Meetings Hit Hardest as US Travel Industry Set to Lose $1.3 Billion in 2017

May 22, 2017 Smart Meetings

us travel industry

Since the announcement of President Donald Trump’s first travel ban in February, travel leaders have warned against its potential impact on the industry. One week after the executive order was signed, Global Business Travel Association (GBTA) reported that the travel ban caused the United States to lose $185 million in bookings in one week. Although the travel ban and its successor were both halted in the courts, international travelers remain unsure if they will be welcomed in the United States—and it’s causing them to rethink their travel plans.

The Department of Homeland Security (DHS) followed that up in March with a ban on in-cabin personal electronic devices, commonly referred to as the “laptop ban.” The initial ban applies to flights coming to the United States from certain airlines and airports in the Middle East and North Africa. Industry experts decried the ban, stating that the policy damages the productivity of business travelers and discourages travel to the United States. DHS is currently considering expanding the ban to include flights from Europe—a move which could lead to losses totaling $1 billion.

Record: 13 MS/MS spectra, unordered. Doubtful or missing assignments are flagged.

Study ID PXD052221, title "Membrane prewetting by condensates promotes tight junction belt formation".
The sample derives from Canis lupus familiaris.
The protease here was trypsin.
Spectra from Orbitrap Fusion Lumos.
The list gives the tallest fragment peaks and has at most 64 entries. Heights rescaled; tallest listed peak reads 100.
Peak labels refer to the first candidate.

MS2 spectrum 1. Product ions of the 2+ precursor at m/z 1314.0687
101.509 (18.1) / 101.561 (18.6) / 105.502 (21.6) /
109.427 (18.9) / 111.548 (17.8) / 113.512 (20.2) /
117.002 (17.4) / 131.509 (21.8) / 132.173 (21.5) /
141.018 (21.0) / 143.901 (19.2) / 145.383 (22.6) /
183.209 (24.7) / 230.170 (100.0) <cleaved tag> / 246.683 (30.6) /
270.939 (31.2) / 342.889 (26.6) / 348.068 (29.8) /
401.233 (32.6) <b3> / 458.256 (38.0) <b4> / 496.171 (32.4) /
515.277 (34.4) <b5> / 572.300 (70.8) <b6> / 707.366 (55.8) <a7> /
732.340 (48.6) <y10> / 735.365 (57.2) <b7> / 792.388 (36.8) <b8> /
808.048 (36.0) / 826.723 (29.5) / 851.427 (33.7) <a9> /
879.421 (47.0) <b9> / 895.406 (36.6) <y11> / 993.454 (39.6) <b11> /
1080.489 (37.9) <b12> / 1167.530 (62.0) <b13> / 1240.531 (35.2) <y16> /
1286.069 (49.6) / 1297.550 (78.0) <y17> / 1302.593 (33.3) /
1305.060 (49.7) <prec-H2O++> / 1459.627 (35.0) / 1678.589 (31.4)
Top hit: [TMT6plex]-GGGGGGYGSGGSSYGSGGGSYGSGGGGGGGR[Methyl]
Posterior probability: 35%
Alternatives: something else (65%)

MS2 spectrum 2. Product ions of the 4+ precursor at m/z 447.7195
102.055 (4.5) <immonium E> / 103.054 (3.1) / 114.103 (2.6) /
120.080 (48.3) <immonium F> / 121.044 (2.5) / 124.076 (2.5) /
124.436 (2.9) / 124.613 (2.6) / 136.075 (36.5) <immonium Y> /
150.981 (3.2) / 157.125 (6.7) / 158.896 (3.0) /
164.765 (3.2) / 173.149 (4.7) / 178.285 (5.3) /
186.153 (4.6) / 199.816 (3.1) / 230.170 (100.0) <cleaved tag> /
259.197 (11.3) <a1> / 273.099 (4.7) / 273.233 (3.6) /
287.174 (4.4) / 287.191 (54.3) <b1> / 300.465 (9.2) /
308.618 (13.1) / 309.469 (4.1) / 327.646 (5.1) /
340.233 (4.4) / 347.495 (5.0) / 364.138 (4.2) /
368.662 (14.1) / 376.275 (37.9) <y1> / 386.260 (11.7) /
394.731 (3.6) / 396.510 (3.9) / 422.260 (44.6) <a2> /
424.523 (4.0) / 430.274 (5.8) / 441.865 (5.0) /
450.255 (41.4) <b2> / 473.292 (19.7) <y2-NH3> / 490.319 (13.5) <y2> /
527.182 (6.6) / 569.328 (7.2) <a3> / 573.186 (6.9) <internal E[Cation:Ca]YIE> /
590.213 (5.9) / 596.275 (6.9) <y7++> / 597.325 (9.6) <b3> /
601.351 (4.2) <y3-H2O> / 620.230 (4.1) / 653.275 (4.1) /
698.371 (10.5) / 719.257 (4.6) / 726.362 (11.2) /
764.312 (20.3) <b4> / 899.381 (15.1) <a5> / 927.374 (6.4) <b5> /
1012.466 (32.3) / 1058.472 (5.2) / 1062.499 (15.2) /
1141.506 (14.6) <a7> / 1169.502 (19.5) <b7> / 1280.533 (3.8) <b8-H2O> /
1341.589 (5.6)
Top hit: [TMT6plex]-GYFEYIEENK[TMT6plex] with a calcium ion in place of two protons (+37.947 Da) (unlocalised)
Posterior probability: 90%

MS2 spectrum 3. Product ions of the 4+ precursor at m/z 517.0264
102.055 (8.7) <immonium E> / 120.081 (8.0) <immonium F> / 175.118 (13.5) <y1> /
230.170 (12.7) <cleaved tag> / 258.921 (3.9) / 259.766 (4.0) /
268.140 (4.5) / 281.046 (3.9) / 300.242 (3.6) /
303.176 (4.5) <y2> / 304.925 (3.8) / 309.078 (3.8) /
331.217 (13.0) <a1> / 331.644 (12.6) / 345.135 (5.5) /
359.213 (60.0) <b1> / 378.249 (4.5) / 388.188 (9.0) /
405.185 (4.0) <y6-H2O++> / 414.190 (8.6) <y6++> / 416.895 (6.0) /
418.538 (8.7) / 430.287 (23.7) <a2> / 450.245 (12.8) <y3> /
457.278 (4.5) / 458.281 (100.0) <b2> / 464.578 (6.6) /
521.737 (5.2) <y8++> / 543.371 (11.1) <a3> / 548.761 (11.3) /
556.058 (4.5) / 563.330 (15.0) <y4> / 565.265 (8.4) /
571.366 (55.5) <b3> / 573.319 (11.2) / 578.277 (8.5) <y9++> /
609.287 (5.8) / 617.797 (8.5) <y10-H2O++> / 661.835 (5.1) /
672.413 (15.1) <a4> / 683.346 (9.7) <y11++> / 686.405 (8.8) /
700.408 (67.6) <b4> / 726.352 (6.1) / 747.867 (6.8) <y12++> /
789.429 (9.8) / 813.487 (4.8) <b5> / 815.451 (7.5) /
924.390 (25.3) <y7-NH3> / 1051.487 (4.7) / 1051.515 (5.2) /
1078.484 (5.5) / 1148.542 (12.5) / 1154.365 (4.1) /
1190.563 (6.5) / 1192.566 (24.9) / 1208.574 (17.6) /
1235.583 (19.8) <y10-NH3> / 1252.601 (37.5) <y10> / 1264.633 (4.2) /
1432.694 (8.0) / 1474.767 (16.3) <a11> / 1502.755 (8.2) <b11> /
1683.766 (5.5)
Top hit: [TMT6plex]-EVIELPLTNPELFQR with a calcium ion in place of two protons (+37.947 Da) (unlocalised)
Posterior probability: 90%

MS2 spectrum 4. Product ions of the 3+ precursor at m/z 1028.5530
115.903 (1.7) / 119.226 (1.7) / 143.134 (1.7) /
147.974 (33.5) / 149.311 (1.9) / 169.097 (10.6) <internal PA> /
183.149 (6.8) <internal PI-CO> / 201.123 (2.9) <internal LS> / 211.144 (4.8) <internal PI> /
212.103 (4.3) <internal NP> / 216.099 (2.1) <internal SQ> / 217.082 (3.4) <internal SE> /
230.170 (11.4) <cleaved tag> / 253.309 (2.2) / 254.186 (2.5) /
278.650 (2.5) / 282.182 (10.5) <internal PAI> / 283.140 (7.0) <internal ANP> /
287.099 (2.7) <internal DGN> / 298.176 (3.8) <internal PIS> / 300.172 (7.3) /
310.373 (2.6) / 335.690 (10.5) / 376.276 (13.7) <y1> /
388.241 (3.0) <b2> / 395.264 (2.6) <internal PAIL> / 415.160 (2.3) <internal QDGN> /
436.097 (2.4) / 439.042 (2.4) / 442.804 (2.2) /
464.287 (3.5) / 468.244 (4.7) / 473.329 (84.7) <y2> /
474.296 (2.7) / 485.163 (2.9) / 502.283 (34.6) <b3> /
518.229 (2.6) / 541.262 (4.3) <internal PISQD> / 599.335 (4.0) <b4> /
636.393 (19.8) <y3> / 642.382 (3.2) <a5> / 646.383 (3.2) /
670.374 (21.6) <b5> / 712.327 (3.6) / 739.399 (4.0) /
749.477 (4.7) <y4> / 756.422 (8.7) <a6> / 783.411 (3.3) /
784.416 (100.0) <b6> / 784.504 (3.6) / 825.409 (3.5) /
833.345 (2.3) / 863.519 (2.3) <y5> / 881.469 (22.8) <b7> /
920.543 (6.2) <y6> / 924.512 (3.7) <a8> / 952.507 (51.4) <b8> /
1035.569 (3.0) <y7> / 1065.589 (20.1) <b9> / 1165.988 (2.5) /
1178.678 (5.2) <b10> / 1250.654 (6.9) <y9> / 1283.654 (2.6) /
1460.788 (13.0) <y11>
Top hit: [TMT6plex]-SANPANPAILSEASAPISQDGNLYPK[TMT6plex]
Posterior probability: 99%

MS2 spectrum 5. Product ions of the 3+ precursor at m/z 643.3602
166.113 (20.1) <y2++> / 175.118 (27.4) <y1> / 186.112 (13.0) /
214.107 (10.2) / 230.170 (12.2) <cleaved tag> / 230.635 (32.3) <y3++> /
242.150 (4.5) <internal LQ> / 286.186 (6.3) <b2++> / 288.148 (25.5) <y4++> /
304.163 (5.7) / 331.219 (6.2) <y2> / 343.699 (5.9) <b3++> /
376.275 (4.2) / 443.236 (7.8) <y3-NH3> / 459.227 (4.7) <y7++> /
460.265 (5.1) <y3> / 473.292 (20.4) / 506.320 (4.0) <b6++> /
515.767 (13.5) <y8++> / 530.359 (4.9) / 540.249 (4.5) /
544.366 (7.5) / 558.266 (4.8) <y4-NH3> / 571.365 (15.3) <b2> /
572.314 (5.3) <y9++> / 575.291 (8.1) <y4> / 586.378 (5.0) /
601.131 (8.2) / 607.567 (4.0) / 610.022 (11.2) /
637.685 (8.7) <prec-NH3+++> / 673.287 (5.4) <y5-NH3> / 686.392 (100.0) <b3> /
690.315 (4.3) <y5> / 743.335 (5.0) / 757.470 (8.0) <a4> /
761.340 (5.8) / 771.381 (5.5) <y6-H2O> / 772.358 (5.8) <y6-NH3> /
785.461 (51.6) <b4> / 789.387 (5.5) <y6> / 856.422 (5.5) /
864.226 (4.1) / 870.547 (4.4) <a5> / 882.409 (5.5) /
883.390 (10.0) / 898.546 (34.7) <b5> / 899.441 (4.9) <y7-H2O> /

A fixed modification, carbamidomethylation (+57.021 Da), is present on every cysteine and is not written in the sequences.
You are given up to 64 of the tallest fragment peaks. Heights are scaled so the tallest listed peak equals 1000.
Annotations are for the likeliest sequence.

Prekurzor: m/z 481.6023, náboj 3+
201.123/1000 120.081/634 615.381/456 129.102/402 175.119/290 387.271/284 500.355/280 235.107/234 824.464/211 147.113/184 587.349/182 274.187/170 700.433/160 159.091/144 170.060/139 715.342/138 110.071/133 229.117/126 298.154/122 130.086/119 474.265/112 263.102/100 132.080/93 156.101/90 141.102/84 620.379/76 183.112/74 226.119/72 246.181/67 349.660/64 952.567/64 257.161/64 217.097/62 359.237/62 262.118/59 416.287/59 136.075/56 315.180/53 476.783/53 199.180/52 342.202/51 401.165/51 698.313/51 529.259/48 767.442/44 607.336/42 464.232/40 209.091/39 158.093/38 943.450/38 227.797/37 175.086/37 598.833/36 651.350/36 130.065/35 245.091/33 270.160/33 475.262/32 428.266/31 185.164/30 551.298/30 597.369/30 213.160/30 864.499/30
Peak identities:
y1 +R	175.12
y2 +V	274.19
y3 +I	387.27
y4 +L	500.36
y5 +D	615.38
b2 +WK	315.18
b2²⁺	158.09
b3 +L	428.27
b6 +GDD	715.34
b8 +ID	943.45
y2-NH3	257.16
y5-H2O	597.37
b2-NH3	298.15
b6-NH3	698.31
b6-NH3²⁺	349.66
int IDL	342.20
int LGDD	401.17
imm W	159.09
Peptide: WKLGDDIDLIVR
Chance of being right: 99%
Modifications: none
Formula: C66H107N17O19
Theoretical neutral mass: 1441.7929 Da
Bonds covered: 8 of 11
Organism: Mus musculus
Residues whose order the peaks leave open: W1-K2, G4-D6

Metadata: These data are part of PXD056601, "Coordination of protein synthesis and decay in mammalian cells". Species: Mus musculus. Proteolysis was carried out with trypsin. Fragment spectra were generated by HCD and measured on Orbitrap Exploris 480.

Naturally, these policies are impacting the travel industry. A new GBTA study predicts a loss of more than $1.3 billion in travel-related expenditures in the United States in 2017. This includes expenses from lodging, dining, shopping and transportation such as rental cars. The study indicates that around $250 million of the losses will be due to fewer business travelers from Europe and Middle East. An estimated 4,200 jobs are in jeopardy.

Of greatest concern in the GBTA study is the long-term impact on meetings and events. In a previous survey, 45 percent of GBTA’s European members indicated that travel-related executive orders have made their company less willing to plan meetings and events in the United States. Policies such as the laptop ban greatly inconvenience business travelers—according to GBTA, nearly half of passengers flying for business prefer to stay connected and work while in the air. The United States has long been a leading destination for corporate meetings, but its future is now in question.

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